Rosenthal et al have put out quite a humdinger of a paper. They’ve reconstructed the temperature of the water flowing out of the Pacific to the Indian Ocean over the last 10,000 years and as deep as 900m. The Indonesian Throughflow is pretty significant in global ocean currents. There’s narrow routes for Pacific upper waters to squeeze through to the Indian Ocean through the Makassar and Lombok Straits, and via the Lifamatola Passage through the Banda Sea, and water comes in from both the North and South Pacific.
An important point in global ocean currents where the Pacific flows through to the Indian Ocean.
Points to note (assuming the study is right):
Temperatures started rising around 1700AD – long before our carbon emissions. That temperatures were much warmer (0.65C) in 1100AD than they were in 1950. 8,000 years ago water was 1.5 to 2 degrees warmer — isn’t that meant to be a global catastrophe? Apparently coral reefs, fish, and turtles survived.
Figure 4. Holocene changes in Pacific Ocean heat content. (A) Reconstructed anomalies in Pacific OHC in the 0- to 700-m depth interval for the early Holocene, mid-Holocene, MWP, and LIA periods. Reconstructed anomalies are calculated relative [...]
“…the role of the Sun is one of the largest unknowns in the climate system”
Meteorologists are already aware that changes in the interplanetary magnetic field (IMF) can affect the polar regions of Earth. Now, for the first time Lam et al report the magnetic field appears to influence atmospheric pressure in the mid latitudes. Lam compared the average surface pressure at times when the magnetic field is either very strong or very weak and found a statistically significant wave structure similar to an atmospheric Rossby wave. They claim to show that this works through a mechanism that is a conventional meteorological process, and that the effect is large enough to influence weather patterns in the mid-latitudes. The size of the effect is similar to “initial analysis uncertainties” in “ensemble numerical weather prediction” (which I take to mean “climate models”).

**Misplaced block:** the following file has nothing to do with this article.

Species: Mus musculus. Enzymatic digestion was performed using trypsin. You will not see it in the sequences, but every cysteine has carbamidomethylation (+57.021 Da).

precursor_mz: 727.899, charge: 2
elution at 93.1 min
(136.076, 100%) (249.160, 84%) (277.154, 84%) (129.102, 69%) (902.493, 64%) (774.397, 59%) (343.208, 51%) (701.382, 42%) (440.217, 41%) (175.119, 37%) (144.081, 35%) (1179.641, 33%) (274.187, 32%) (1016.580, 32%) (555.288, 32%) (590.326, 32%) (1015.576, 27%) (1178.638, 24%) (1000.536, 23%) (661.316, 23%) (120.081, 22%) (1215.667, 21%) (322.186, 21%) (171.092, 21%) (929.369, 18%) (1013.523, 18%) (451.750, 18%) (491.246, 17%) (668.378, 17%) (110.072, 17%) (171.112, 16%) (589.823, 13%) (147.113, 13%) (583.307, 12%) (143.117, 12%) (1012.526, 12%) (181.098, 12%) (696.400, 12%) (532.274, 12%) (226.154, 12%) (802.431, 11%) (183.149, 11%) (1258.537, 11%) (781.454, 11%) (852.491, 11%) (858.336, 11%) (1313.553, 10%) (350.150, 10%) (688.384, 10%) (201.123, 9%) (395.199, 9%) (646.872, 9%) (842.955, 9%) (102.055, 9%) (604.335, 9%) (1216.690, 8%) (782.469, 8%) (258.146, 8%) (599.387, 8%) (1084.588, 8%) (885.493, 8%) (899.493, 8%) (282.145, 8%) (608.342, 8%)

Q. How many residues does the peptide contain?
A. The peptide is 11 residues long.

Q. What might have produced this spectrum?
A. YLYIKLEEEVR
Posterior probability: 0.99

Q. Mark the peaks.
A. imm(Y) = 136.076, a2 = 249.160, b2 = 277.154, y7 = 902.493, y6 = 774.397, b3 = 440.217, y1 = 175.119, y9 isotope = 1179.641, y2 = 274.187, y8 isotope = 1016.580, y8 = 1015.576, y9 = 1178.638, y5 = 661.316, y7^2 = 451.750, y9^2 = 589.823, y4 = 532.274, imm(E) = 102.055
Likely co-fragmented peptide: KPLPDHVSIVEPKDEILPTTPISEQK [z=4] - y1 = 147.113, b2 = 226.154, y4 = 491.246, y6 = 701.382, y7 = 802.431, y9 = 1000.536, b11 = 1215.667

They are suggesting that small changes in this solar influence on the upper atmosphere could produce important changes through “non-linear evolution of atmospheric dynamics”.
Jo suggests that IPCC-favoured climate models don’t include any solar magnetic effect at all, which is just one of many reasons why they don’t work.
The large scale wandering convolutions of the jet stream [...]